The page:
Hidden treasure

Sandy Coppins is an internationally recognised lichen expert and we are delighted that she has agreed to pen a two-part blog for us.  In part one Sandy explains what lichens are, and in part two — using Beinn Eighe National Nature Reserve as her ‘classroom’ takes us on a ‘crash-course’ on why Britain’s oldest National Nature Reserve is arguably amongst the most dramatic locations in which to enjoy them. 

Loch Maree from Beinn Eighe NNR pinewoods.

Loch Maree from Beinn Eighe NNR pinewoods.

Beinn Eighe is an awe-inspiring and majestic place: stunning scenery, a wonderful sense of remoteness and wildness, and always the possibility of glimpsing red deer, pine martens or a soaring eagle.  The mountains and slopes above Loch Maree (clothed in remnants of ancient pine woods of Coille na Glas-leitire) inspire all who visit. But Beinn Eighe also holds some national treasures that are not so well-known: there are a staggering 435 different lichens recorded from Beinn Eighe NNR. That’s a lot, so why don’t people see them? Most folk are familiar with ‘mosses”, and could readily point them out as they walk along. But lichens?

Lichens are amazingly varied in shape, form and colour. Ask anyone about lichens, and the usual answer is “Oh, very long-lived and indicators of clean air”. Both true but there’s a whole lot more to lichens than that – they are stunningly beautiful, but also enigmatic and curious organisms. They belong to a group of plants known as cryptogams: a word of Greek origins: crypt = Greek for ‘hidden’, and gams = Greek for reproduction, sex. So, cryptogams have ‘hidden sex’. But, they are amazingly good at it, and there are in Scotland alone, something like 1,800 species of lichen, which come in a huge variety of shapes and colours.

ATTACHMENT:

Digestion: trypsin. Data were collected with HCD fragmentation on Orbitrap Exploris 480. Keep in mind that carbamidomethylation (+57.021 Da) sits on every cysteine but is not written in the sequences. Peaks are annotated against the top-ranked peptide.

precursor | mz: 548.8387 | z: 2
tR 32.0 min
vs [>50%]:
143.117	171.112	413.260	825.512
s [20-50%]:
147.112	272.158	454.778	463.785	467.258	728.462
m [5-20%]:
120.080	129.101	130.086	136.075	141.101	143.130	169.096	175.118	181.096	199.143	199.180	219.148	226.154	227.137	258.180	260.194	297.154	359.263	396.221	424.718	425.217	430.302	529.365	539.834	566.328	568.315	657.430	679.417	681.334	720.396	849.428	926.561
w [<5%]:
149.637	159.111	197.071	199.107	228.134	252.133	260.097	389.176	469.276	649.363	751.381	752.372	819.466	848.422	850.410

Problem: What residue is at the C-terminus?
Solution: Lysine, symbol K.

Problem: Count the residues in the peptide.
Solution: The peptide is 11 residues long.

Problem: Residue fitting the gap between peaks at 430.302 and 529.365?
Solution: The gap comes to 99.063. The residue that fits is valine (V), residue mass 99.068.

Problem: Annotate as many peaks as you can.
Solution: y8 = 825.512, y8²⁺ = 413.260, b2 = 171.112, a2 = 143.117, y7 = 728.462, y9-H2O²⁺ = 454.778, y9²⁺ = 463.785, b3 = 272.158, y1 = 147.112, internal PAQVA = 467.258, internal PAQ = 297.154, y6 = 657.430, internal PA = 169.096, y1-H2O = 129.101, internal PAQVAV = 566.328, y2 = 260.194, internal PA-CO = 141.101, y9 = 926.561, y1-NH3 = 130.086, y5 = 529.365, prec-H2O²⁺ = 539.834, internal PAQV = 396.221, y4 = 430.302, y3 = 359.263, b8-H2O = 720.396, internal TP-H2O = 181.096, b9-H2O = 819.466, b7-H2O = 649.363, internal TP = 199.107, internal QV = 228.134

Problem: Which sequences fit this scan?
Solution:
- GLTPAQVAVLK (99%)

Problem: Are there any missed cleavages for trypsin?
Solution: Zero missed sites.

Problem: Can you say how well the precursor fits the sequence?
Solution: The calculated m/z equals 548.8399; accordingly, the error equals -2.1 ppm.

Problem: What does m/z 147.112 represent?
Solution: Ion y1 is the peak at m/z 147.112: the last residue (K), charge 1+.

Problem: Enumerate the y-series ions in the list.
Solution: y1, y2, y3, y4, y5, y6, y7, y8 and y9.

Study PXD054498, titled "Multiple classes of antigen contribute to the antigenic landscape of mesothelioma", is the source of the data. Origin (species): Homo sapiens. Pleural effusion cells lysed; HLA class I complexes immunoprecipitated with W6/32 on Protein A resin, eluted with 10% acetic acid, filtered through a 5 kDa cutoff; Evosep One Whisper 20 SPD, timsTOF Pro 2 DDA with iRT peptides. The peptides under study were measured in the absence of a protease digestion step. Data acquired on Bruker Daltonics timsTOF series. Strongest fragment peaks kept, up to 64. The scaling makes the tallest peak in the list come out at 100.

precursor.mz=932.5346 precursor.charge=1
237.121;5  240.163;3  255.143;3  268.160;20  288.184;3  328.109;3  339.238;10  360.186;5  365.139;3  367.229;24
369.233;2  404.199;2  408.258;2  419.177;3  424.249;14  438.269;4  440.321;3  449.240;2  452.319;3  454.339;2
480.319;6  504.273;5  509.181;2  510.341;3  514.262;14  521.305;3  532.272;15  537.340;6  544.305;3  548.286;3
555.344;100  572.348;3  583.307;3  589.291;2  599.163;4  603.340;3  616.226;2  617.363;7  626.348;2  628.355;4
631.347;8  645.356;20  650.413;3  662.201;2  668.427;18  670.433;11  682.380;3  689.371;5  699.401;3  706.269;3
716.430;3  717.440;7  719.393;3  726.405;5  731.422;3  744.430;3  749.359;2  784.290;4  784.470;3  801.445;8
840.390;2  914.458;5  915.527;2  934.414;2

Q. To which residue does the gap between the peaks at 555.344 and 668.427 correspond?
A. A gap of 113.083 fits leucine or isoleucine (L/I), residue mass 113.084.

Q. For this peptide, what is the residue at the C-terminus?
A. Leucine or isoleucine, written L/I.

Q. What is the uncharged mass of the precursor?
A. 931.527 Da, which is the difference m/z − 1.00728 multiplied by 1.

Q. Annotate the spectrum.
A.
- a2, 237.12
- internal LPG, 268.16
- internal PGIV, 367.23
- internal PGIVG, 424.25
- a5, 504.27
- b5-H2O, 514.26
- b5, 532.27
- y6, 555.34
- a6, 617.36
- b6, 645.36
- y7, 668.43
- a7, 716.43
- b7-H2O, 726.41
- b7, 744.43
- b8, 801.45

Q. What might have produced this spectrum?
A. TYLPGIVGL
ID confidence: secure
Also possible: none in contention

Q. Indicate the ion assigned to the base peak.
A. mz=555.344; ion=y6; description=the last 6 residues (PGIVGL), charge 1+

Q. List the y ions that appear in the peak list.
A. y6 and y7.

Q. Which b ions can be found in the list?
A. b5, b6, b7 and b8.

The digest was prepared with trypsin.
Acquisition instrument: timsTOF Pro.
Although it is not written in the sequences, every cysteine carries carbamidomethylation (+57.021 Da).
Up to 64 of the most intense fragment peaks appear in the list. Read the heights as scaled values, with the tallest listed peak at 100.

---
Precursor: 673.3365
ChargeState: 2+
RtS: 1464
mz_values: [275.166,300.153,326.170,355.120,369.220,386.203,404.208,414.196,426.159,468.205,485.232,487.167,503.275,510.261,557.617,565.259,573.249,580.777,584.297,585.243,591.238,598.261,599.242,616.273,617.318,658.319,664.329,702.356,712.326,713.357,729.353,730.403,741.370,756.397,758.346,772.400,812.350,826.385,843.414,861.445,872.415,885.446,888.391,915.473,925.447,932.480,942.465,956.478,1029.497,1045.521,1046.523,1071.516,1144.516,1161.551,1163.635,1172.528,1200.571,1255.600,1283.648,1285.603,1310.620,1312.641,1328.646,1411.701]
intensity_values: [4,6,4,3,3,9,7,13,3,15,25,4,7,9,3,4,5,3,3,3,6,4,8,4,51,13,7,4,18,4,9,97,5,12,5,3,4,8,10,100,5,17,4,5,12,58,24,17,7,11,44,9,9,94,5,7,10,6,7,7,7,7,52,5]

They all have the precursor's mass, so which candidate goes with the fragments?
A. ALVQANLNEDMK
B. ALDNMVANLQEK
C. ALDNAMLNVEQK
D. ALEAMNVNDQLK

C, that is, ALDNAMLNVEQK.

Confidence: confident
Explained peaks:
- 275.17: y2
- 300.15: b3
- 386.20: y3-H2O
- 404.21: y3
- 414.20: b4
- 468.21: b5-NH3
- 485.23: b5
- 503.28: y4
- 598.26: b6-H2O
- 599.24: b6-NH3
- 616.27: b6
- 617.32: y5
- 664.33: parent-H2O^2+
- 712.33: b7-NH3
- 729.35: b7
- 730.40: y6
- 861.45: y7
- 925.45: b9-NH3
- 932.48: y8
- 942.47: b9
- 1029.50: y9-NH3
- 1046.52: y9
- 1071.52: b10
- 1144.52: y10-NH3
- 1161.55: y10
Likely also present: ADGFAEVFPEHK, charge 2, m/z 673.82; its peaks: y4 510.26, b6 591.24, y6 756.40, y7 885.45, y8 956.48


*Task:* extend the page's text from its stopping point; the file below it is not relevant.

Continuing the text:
Lichens are a diverse group that add colour and texture to our landscape.

Lichens are a diverse group that add colour and texture to our landscape.

What is a lichen?

Just how do you say “Lichen”?  Is it “hitchin’ for lichen” or “bikin’ for lichen”?  Usually it is the latter pronunciation, but there is no hard and fast rule.  A lichen is a combination of two organisms, a fungus and one (or more) alga.  The fungus forms the body of the lichen (the bit you see) and the alga (hidden away inside the lichen body), manufactures the food for both of them.  The alga makes the food by a process known as photosynthesis (another word of Greek origin, with photo = light; and synthesis = putting together). So how does it work? The alga uses the energy from sunlight to combine water and carbon dioxide in the air into carbohydrates (food).

Sounds like the fungus gets a good deal, but in fact, the fungus needs to protect its food-provider alga from

  • desiccation in hot dry weather,
  • drying winds,
  • harmful UV rays,
  • drowning in excessive wet conditions, and
  • from the extreme cold and frost.

Futhermore, if you are a lichen sitting on a tree, or on rocks and boulders or on the ground in montane areas, just think of the extreme conditions that you will encounter, from harsh summer drought, torrential rain, dense wet fogs, to freezing frost and snow in the winter.

The fungus part of a lichen has adapted to grow to the maximum benefit of its algal partner. So this is where varying arrangements of form and colour come in.  Nobody knows exactly why lichens grow in the shapes and colours that they do, but we can make several educated guesses.

Different species will be found in different habitats, so, lichens growing on exposed montane heaths, or on rocks, will be different from lichens growing on trees – and pine trees will have different lichens to those growing on rowans – so, look carefully…….

In my next blog I’ll take a look at some individual lichens on the world famous Beinn Eighe National Nature Reserve, starting from the top of the mountain and working my way down to the loch shore.

Images courtesy of Sandy Coppins and David Genney.  Image one = Loch Maree from Beinn Eighe National Nature Reserve by Sandy Coppins, image two = montage of lichens by David Genney.

In the second image the species featured are: Top left: Easy lichen (Solorina crocea); Top right: Crinkled Snow Lichen (Flavocetraria nivalis) Middle left: Black-eyed Susan (Bunodophoron melanocarpum) Middle right: A mosaic of upland rock dwelling lichens Bottom left: Boreal Button Lichen (Buellia disciformis) Bottom right: Common Orange Lichen (Xanthoria parietina)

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